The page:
Here’s the first of our ‘Meet the Team’ segments – snapshots of the people that work with us and the kind of work that they do. I hope you find them as inspiring as I do! Nathalie Koenig (NK) recently caught up with Nonkanyiso Vokwana (NV), our science specialist.
NK: What is your name?
NV: I am Nonkanyiso Vokwana. At home they call me Queenana.
What is your position at Axium Education?
I am a science teacher.
Tell us a little about your average work day at Axium?
I wake up in the morning, and head up the hill to the office. There, I prepare for teacher networks, science lessons, study groups and ensure that the content is aligned with the current CAPS requirements. I especially enjoy looking for fun experiments and visual teaching aids that can be shared with teachers and students. In the afternoon, I head out to study groups, which happen at schools located around Zithulele. These are afternoon study sessions where learners get the opportunity to practice what they’ve been taught at Ekukhuleni (Saturday classes for selected learners). Those that don’t attend Ekhukuleni are also invited to study groups, therefore getting the opportunity to be supported by Axium at school. When study groups end at 16:30, I come to my home, prepare a warm meal and start engaging with the word of God.
What brought you to Zithulele, and Axium Education?
I am a graduate majoring in chemistry and because of those qualifications I ended up in the petrochemical industry as a research scientist. In that job – fulfilling as it was in terms of the package at the end of the month – there was little fulfilment in terms of boosting my spirit. That is when I started probing, talking to God. He told me that I am a future teacher and I then started looking at the options around me. Research in education was the closest step, since I already had honours. I then enrolled in a university to do my Masters in chemistry education. After intense engagement with that research study, I realised that I would love to explore what I’ve learnt through my masters in a real and practical way – and that is how I ended up here, in Zithulele. At the centre of my mandate here, is the support of teachers in terms of content they are teaching. And that, of course, would contribute to their development as teachers that are experts in the content.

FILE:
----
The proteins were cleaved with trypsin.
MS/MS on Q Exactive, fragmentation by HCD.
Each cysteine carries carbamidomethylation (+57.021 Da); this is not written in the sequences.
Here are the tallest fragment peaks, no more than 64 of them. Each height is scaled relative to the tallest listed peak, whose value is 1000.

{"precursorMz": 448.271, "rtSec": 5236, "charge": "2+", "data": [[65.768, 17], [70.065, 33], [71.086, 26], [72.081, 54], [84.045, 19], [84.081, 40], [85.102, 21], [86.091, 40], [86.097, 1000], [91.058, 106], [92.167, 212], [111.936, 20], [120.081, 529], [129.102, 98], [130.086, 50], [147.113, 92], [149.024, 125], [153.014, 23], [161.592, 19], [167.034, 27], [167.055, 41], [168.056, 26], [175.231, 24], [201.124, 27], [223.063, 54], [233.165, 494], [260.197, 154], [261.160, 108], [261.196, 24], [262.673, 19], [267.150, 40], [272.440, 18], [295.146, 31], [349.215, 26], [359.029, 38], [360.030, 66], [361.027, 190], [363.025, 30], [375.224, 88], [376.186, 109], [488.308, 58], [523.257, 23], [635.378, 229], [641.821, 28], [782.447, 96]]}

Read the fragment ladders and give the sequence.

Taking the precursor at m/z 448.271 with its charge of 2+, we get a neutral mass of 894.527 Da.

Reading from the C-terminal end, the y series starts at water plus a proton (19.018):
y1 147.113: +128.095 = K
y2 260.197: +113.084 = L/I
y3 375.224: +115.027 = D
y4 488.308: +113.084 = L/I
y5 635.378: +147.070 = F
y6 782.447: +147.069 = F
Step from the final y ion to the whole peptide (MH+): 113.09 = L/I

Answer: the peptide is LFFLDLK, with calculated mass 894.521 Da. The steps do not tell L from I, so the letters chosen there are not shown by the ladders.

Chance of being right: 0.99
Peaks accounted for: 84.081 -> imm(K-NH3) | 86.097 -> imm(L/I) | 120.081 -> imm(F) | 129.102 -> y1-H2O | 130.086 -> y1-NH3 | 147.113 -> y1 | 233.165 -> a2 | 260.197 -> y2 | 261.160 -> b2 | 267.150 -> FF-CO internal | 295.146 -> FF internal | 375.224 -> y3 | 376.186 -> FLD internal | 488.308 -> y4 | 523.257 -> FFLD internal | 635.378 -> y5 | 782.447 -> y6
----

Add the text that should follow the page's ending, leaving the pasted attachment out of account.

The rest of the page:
If you were driving from Zithulele to Mqanduli with the Minister of Education, what might you say to her?
I would tell her that I appreciate the efforts that she is making to improve science and maths in South Africa at large. However, I would also mention to her that there is another side that I think no one is taking serious consideration of – and that is teacher professional development. This is very important, and – Minister Angie, here’s why: It is because for us to have quality passes, we need quality teachers – and I’m not so convinced that the quality of our teachers is up to standard. It is therefore our responsibility as citizens of this country to try and not simply point fingers at our teachers, but support them as much as we can. We are aware of numerous curriculum changes, and that might have distracted the teachers, so they need support more than blame being put on their shoulders.
What do you do for fun in Zithulele?
I read a lot, and connect with the Lord. I also love singing, of course. I walk along the main road in the mornings and I go to church on Saturdays. Though Zithulele is a small place, it suits me as I enjoy being alone where I can think, dream and strategise. Strategy is particularly important as I have joined the struggle of South Africa in fighting for quality education, so while at that, I need to be strategic – so that I pick out my tools carefully.